On Sunday, Mr Suleiman, Mr Mubarak's key lieutenant and possible successor, tried to appease the revolt by inviting several opposition groups to join him on a panel to pilot democratic reform.

But the demonstrators, in their 14th straight day of protest today, were unimpressed and promised to maintain their vigil.

Opposition parties, including the powerful Muslim Brotherhood, repeated their demand that Mr Mubarak himself must stand down or immediately delegate his powers to Mr Suleiman.

There was scant relief for Mr Mubarak in the Western capitals, where he was once hailed as a close ally and bulwark of Middle East stability.

The US president, Barack Obama, says Egypt has changed forever since its street revolt broke out on January 25 and has called for a "representative government" in Cairo although he stopped short of urging Mr Mubarak to quit immediately. "He's not running for re-election. His term is up this year," Obama said.

An Egyptian government spokesman, Magdi Radi, said the parties had agreed to form a committee of jurists and politicians "to study and propose constitutional amendments and required legislative amendments … by the first week of March."

Negotiators also agreed to open an office for complaints over the treatment of political prisoners amid torture charges, to loosen media curbs, lift emergency rule "depending on the security situation," and reject foreign interference.

But Mr Suleiman refused another key demand of the opposition, saying he would not assume Mr Mubarak's powers and rule in his place during the transition.

Not all of the opposition movements involved in the revolt against Mr Mubarak's rule were present at the talks. The former head of the UN nuclear watchdog, Mohammed ElBaradei, a leading dissident, was not invited, and has criticised the talks.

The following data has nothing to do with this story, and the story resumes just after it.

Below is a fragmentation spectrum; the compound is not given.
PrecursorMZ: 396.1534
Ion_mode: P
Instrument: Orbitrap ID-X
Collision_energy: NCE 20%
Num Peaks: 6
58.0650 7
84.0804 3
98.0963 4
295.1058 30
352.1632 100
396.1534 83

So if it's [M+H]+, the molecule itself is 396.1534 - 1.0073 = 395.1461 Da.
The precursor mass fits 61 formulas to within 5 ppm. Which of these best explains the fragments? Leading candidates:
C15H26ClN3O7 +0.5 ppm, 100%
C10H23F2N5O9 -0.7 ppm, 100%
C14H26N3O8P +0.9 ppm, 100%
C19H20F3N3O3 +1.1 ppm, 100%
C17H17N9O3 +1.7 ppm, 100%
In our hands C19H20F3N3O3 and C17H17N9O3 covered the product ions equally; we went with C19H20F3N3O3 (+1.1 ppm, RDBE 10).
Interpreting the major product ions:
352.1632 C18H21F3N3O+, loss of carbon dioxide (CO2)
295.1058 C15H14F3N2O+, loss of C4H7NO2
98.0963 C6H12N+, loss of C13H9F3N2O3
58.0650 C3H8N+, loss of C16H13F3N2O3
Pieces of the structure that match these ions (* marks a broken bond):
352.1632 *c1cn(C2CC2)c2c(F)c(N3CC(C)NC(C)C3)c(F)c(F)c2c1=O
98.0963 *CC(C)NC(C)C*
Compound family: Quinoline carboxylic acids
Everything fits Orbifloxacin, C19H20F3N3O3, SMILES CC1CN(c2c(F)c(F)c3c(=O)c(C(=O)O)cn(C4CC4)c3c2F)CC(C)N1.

The Muslim Brotherhood, still officially banned, said it had agreed to take part in the talks because it wanted to determine if the government was serious about reform, but warned that the initial concessions were insufficient.

The Islamist movement's number two leader Mahmud Ezzat, asked whether he believed Mubarak would step down, told AFP: "That hinges on popular pressure, and we support the popular pressure. It must continue."

While Mr Mubarak has said he is "fed up" with leadership, he says he must stay on until September's presidential election in order to ensure stability. Hwever, the demonstrators' frustration is now finding an echo abroad.

Spain's foreign minister said the election should be brought forward. Egypt "could find a way to answer the legitimate aspirations of the citizens if the authorities made a gesture and brought forward to the month of June the elections," Trinidad Jimenez told Spain's El Mundo newspaper. The US secretary of state, Hillary Clinton ,said the timing of Mr Mubarak's exit depended on the Egyptian people but warned that an early date could lead to complications if opposition groups are not organised for the vote.

"As I understand the constitution, if the president were to resign, he would be succeeded by the speaker of the house, and presidential elections would have to be held in 60 days," she said.

Mrs Clinton said she had heard a Muslim Brotherhood leader as well as ElBaradei say that "it's going to take time" to organise polls.

But this cuts little ice in Tahrir Square, where the demonstrators have kept up demands for Mr Mubarak's immediate exit and have no faith that the 82-year-old leader is serious about stepping down after three decades in power.